CSRF stand for cross-site request forgery. It is where the attacker sit can remotely, create a dummy form, and submit it via a valid session of a user who is already logged in either via a chat application or a phishing attack. There are basically 2 ways by which this attack can be performed. First is, where the attacker tricks the victim to click a link or load a page. This is basically done by social engineering and malicious links. The second part is where the attacker sends a crafted, legitimate-looking request (Trojan) from the victim’s browser to the website.
As the name of the attack suggests this forgery is possible only after the request is granted i.e. when the following assumptions are fulfilled:
1) Valid session.
2) Form parameters.
3) Timing of the session execution on the same browser.
Although as mentioned above the attacker will need to get all the assumptions right to proceed with the CSRF attack, it also has to be to be considered that the attacker is no ordinary person. He can send millions of requests to random users and can easily get hold of at least few valid sessions.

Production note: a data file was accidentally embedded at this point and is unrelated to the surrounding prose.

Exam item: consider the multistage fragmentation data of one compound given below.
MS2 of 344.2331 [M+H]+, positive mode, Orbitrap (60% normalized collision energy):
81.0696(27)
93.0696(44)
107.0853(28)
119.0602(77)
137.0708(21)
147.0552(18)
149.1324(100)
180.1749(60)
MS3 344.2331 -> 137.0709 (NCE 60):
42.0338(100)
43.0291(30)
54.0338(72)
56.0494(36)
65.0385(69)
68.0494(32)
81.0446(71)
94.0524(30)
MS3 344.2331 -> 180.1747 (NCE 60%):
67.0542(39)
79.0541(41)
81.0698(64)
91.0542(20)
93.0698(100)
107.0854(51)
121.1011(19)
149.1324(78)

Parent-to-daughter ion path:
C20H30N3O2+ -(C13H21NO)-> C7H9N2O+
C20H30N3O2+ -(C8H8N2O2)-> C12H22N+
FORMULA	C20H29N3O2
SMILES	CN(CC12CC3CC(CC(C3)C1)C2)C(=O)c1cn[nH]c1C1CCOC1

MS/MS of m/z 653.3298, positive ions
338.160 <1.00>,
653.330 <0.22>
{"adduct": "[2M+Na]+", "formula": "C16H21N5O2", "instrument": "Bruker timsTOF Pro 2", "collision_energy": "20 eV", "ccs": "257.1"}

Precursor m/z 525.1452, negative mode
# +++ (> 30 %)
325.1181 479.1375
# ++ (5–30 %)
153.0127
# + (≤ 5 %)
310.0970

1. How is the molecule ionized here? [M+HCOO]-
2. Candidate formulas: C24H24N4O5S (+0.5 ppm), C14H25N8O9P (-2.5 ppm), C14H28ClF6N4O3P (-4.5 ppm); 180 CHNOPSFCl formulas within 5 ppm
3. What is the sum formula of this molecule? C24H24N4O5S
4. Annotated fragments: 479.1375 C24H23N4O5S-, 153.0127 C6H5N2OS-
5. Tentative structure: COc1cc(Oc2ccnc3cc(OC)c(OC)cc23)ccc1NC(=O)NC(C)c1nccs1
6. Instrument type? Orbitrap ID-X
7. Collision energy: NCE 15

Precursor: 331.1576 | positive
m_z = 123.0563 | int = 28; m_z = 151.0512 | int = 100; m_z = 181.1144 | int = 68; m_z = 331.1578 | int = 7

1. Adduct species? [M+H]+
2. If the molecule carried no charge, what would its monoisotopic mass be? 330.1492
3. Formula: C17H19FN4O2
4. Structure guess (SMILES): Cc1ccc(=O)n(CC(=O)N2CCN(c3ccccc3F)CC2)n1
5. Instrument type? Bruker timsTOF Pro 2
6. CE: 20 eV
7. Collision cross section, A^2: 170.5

Once this attack has been executed, the impact is greater than any, because the attacker gets full control over the application’s data and functionalities especially when the victim has privileged roles within the application. CSRF is successful even through phishing attack. Through this attacker can easily cause the victim user to carry out any action unintentionally which will impact the CIA model.
One of the way through which CSRF can be prevented is by implementing a hidden unique identity parameter within the form and validating the same from the server side. This is called CSRF token. This can ensure whether the session is being proceeded by a valid user or not because the attacker would need to guess the token to successfully trick a victim into sending a valid request. So 2 important things to be followed are: